As part of our 20th anniversary celebrations, we've checked in with former fellows to gather reflections on their fellowship years, to get an update on their fellowship projects, and to see what they are working on next. Read them all here.
2016–2017 Faculty Fellow Dimitris Xygalatas is Associate Professor of Anthropology at UConn. His interests include ritual, sports, cooperation, the interaction between cognition and culture, and the impact of cultural practices on psychophysiological wellbeing. His research combines laboratory and field methods to study human interaction in real-life settings. He has conducted several years of fieldwork in Southern Europe and Mauritius. Before coming to UConn, he held positions at the universities of Princeton, Aarhus, and Masaryk, where he served as Director of the Laboratory for the Experimental Research of Religion (LEVYNA). At UConn, he directs the Experimental Anthropology Lab, which develops methods and technologies for quantifying behavior in real-life settings. He is affiliated with the Cognitive Science Program, the Connecticut Institute for the Brain and Cognitive Sciences, the Institute for Collaboration on Health, Intervention, and Policy.
What was your fellowship project about?
My fellowship led to the development of a book proposal, a project that summarizes my work on ritual from an interdisciplinary perspective.
Would you give us an update on the project?
It is called Ritual: How Seemingly Senseless Acts Make Life Worth Living. I am happy to say that is has now been completed and is scheduled to come out this spring by Profile Books.
How did your fellowship year shape your project, or shape your scholarship in general?
In a practical sense, having dedicated time to work on a single project is invaluable to any academic. I simply wouldn’t have been able to get this project off the ground without this fellowship. But perhaps more importantly, my work is radically interdisciplinary. I hold the view that anyone who is trying to understand human behavior should not only move between scientific and humanistic perspectives, but in fact be scientific and humanistic at the same time. Unfortunately, the way contemporary academia is set up, there are both practical and ideological obstacles to this consilience. Thankfully, there are structures like UCHI that supersede disciplinary divisions, allowing their members to venture into more holistic perspectives.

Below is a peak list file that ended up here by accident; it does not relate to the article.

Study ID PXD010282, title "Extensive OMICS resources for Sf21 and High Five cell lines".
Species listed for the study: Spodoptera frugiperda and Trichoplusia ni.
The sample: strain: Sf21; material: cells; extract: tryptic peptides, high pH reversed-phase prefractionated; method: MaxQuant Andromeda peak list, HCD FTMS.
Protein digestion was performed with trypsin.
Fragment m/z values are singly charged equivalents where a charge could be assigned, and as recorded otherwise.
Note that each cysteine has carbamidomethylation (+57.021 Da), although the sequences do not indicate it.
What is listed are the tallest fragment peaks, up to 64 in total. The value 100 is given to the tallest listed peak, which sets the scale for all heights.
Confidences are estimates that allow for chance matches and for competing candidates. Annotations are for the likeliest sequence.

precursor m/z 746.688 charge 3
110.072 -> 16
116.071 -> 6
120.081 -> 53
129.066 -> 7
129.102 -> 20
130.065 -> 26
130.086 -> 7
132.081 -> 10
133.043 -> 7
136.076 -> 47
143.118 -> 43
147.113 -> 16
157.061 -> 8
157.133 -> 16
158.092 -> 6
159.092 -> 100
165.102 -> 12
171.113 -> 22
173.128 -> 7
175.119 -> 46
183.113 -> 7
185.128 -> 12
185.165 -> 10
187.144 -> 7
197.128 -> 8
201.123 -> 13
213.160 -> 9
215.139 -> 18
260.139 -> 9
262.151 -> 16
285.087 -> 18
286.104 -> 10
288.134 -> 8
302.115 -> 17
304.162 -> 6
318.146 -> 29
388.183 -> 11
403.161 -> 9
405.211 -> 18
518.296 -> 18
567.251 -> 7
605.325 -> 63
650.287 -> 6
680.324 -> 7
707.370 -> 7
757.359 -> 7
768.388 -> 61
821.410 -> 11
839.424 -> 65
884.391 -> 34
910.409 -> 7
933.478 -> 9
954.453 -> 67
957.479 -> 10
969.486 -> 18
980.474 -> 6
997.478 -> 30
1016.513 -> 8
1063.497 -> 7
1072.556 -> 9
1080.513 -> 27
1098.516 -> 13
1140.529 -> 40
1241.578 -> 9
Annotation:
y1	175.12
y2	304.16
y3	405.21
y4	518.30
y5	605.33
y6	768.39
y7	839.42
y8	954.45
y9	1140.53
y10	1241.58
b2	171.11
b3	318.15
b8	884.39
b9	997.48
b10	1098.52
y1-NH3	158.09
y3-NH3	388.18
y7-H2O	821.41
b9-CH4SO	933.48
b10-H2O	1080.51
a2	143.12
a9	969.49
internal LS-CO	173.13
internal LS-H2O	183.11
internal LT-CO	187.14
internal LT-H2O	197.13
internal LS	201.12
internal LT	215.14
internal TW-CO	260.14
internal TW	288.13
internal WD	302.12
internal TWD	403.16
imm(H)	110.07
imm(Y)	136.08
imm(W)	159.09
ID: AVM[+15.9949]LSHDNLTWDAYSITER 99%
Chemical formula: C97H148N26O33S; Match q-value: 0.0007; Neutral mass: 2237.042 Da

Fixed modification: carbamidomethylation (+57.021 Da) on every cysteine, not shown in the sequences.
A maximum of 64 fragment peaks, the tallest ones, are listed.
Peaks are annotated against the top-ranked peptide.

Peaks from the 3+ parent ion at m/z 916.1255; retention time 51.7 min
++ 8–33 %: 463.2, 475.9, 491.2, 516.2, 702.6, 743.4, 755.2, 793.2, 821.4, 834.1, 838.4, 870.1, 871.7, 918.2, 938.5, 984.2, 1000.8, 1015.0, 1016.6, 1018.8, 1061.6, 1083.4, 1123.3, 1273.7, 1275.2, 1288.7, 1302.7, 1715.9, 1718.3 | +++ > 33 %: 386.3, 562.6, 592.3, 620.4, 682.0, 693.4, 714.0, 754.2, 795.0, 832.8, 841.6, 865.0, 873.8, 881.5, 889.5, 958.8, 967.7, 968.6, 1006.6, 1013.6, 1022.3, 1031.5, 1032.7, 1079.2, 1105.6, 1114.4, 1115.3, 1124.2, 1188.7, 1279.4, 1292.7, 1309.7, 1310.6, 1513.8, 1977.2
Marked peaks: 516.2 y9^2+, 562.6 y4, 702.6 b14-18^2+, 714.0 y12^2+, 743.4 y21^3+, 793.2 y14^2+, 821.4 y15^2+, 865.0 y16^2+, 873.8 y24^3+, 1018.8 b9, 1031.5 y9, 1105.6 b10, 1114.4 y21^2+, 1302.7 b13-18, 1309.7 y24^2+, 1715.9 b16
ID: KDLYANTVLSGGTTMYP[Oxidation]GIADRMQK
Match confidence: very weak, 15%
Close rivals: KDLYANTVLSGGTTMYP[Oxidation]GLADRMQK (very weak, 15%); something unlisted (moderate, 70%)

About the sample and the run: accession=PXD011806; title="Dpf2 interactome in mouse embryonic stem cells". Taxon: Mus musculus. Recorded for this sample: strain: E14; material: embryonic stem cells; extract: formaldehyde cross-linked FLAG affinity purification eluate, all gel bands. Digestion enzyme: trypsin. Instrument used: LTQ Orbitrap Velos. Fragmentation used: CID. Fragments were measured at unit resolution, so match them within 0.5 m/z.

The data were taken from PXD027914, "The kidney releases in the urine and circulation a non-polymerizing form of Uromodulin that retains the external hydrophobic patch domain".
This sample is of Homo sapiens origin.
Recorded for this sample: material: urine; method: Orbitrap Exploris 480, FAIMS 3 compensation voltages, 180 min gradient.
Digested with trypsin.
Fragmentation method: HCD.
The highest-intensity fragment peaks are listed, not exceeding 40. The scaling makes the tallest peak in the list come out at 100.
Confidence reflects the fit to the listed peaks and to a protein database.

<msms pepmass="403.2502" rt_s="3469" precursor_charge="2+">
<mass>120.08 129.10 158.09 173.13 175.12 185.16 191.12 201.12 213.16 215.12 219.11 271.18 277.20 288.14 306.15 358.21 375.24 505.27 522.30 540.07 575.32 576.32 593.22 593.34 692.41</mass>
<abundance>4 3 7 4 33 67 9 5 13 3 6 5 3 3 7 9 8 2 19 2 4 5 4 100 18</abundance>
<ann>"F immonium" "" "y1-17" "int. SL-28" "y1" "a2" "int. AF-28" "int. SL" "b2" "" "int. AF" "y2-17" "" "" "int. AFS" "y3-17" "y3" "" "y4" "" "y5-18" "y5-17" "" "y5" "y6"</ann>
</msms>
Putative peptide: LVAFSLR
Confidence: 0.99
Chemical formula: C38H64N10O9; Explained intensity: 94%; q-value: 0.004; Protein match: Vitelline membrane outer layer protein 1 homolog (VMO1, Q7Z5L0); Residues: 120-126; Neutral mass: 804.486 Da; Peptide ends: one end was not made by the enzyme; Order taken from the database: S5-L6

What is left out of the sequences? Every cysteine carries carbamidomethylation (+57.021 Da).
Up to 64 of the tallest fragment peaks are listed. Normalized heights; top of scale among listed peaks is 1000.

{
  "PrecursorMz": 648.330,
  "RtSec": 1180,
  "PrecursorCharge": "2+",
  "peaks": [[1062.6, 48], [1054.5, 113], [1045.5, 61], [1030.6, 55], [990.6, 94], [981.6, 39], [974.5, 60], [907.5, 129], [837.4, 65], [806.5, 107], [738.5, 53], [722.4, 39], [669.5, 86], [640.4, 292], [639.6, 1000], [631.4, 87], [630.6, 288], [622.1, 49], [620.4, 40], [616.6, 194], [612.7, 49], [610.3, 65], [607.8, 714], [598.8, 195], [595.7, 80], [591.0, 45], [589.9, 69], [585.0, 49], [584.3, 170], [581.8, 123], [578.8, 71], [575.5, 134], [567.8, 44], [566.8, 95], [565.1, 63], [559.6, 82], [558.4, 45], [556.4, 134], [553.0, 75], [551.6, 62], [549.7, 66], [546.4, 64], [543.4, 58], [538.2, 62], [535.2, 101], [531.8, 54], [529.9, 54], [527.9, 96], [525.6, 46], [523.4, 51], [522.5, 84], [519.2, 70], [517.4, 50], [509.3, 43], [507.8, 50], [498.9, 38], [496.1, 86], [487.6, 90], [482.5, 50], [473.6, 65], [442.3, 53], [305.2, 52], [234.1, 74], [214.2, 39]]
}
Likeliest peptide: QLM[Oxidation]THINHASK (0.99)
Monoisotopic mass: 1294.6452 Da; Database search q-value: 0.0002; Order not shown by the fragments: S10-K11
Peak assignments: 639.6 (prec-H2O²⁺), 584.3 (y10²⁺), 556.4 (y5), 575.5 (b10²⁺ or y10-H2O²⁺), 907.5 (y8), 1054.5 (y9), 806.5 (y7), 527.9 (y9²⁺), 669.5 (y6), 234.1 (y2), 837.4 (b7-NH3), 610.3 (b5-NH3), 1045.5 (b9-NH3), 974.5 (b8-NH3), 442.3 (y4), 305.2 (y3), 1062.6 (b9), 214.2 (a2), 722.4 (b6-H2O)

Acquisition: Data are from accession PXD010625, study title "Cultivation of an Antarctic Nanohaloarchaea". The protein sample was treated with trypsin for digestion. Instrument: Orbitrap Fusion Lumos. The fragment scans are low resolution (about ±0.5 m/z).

Would you share a favorite memory from your time as a UCHI fellow?
All the vibrant conversations we had, often into the late evening, after the weekly talks, some of the best of them with people you’ve never met before.
What are you working on now (or next)?
It is partly a natural extension of my previous work, but one that has become much more salient to me since the pandemic broke out. I’m interested in cultural practices (think of ritual, art, sports, and music) as tools for resilience in the face of adversity.
Our theme for UCHI’s 20th anniversary year is “The Future of Knowledge.” What would you say are some of the challenges facing the future of knowledge? And what do you think is most exciting or promising about the future of knowledge?
Oh, boy! Unfortunately, knowledge is not what it used to be. In recent years, we are seeing that the very things that promised to democratize knowledge (things like the internet and the social media) have become tools for the subversion of knowledge, Truth, facts, and even reality itself. Worst of all, this subversion seems to be an emergent phenomenon rather than being imposed from the top (those in the top often merely ride the wave), which likely makes it far more difficult to deal with as well as more dangerous. The fact that UCHI has been discussing these issues for years is tremendously important for the future of knowledge.